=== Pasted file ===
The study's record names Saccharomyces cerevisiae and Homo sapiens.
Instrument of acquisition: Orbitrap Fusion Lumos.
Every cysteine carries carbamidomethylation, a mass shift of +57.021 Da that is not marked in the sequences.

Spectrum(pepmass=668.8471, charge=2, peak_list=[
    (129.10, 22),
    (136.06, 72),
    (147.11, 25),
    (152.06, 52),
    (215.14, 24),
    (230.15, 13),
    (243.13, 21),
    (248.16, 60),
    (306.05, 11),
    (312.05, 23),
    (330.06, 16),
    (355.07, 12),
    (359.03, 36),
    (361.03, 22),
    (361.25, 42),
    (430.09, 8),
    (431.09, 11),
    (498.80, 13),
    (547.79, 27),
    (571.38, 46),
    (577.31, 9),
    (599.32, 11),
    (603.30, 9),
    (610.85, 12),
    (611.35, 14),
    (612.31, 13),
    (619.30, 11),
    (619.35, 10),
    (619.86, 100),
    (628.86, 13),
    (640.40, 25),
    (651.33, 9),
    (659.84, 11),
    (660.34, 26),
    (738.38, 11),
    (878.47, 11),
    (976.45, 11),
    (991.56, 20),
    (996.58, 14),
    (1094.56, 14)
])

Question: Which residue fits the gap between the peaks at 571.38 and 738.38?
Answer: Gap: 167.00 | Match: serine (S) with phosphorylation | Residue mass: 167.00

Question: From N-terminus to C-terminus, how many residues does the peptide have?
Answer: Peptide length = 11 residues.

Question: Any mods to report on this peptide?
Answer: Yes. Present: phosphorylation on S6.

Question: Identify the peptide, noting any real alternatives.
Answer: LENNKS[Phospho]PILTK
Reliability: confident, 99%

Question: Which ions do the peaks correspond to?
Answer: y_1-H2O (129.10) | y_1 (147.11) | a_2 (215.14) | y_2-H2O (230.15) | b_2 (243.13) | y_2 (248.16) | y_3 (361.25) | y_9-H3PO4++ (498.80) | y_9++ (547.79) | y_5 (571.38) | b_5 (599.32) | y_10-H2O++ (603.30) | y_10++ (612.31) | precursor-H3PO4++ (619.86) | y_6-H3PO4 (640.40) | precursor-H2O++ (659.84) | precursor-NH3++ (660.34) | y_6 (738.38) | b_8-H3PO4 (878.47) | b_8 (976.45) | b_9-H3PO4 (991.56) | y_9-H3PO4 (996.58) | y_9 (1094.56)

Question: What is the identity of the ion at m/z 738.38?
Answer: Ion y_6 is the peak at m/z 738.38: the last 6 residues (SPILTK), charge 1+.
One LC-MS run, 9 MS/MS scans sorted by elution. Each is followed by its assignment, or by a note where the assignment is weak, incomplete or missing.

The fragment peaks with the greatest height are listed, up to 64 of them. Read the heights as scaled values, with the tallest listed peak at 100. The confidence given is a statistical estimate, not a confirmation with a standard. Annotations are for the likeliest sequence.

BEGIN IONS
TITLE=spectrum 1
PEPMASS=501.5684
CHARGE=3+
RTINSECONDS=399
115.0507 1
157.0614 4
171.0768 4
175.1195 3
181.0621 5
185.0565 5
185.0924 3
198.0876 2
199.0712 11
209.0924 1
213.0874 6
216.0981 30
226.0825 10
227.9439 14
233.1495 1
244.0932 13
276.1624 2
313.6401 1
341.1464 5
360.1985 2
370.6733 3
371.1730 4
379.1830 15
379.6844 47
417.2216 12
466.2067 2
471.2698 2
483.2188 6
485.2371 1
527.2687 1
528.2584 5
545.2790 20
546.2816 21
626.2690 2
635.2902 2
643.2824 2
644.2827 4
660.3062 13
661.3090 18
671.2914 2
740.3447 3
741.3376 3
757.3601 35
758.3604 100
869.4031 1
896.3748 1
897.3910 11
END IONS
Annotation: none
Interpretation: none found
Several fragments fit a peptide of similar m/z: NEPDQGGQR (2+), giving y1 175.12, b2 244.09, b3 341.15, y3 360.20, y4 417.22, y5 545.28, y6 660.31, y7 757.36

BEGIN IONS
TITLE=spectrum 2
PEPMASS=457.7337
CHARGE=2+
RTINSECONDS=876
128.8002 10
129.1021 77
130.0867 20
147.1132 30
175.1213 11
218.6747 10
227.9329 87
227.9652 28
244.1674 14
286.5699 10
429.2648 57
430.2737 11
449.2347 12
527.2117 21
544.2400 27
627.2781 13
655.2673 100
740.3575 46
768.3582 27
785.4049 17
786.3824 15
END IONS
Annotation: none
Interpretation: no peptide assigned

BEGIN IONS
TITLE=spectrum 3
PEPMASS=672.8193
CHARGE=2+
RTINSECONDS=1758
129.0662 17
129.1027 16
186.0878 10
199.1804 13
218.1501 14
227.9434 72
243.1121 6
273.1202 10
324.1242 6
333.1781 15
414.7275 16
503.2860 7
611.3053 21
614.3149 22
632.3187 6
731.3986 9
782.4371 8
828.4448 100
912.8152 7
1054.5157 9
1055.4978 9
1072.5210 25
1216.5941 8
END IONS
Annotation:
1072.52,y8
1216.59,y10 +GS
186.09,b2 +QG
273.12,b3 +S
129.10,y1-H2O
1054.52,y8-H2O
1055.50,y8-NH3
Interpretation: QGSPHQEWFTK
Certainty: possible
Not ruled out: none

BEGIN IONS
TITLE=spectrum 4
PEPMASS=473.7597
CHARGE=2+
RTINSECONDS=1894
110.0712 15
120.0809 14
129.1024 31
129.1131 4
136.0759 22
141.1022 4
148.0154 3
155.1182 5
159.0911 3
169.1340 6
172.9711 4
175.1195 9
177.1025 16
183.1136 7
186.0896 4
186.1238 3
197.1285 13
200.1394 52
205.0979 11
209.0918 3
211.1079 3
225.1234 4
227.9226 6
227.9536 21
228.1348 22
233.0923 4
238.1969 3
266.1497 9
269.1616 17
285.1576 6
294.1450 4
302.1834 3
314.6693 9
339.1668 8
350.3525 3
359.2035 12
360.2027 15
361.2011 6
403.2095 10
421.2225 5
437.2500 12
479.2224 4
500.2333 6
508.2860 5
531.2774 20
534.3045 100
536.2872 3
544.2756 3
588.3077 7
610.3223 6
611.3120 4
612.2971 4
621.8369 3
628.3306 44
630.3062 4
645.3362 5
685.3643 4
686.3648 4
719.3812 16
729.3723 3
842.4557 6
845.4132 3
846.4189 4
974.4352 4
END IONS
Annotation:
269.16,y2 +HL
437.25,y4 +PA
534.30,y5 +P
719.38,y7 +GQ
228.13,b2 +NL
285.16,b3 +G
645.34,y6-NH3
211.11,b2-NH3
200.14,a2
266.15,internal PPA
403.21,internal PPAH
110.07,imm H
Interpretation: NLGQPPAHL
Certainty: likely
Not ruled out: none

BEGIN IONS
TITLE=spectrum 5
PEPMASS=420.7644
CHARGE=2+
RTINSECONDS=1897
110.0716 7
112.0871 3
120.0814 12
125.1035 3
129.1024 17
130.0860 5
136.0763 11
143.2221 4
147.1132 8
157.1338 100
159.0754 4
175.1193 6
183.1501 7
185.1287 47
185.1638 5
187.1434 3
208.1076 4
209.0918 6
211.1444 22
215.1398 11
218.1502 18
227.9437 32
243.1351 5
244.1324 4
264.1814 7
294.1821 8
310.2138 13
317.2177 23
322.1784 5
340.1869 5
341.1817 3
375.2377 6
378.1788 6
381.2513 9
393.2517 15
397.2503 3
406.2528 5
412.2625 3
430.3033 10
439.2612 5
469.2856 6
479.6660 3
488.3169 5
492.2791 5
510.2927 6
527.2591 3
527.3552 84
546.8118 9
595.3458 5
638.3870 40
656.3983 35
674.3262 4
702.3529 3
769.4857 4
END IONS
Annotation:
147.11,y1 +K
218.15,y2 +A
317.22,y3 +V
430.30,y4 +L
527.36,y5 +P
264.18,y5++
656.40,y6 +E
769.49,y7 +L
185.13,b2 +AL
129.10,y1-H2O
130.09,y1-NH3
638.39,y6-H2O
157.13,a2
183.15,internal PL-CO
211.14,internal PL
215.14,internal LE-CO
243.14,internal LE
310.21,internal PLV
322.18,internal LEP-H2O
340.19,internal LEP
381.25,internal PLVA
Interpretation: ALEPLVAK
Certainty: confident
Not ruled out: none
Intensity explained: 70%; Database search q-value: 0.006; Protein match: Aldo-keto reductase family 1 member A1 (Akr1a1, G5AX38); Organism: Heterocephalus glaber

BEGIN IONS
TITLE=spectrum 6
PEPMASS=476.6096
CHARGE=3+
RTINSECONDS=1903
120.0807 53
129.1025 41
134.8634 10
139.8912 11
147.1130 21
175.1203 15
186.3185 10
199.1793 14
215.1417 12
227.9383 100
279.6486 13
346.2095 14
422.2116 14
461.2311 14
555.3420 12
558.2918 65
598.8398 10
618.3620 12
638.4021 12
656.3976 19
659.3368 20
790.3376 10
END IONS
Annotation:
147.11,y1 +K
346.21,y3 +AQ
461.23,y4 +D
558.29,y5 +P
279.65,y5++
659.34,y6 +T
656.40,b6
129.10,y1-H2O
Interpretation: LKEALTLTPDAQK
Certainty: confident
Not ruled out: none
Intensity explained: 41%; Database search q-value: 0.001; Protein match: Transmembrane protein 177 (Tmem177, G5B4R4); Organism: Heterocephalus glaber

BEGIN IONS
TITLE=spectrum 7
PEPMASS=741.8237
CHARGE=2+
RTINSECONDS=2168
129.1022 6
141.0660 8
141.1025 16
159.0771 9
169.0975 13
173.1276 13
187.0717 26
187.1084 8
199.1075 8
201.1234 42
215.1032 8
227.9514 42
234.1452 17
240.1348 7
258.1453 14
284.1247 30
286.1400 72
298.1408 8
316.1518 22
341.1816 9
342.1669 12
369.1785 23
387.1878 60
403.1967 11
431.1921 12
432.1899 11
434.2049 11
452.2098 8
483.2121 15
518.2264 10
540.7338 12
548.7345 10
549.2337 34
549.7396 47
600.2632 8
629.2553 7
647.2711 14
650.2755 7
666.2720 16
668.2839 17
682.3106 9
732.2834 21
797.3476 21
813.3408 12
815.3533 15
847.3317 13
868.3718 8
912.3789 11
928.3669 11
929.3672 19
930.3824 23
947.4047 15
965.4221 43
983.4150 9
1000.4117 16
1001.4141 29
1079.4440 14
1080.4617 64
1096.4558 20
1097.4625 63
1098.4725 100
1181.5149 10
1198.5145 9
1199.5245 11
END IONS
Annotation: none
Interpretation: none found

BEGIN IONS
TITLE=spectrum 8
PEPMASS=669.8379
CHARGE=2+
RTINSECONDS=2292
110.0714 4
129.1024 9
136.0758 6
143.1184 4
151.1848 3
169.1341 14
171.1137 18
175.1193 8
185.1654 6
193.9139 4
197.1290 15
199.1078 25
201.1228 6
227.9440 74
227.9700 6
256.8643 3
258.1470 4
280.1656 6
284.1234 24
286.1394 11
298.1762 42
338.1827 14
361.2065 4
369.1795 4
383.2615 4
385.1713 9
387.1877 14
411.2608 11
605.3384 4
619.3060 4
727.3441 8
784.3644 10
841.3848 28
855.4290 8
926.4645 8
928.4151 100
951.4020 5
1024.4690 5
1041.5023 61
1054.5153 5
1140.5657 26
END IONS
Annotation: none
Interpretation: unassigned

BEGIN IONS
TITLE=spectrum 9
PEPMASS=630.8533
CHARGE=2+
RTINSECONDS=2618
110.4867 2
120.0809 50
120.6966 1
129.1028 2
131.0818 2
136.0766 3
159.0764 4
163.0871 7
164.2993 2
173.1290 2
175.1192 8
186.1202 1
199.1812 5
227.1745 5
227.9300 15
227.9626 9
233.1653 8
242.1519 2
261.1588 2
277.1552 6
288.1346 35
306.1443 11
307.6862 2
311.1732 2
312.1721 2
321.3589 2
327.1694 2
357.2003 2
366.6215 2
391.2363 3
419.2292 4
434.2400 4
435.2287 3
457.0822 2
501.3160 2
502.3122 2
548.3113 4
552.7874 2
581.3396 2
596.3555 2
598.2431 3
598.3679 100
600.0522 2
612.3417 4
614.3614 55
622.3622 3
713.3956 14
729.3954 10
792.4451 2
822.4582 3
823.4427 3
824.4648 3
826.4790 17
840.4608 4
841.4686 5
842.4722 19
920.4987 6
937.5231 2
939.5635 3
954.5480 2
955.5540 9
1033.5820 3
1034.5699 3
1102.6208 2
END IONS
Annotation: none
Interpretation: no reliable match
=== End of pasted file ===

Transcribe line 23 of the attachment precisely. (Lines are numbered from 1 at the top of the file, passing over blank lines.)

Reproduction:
    (547.79, 27),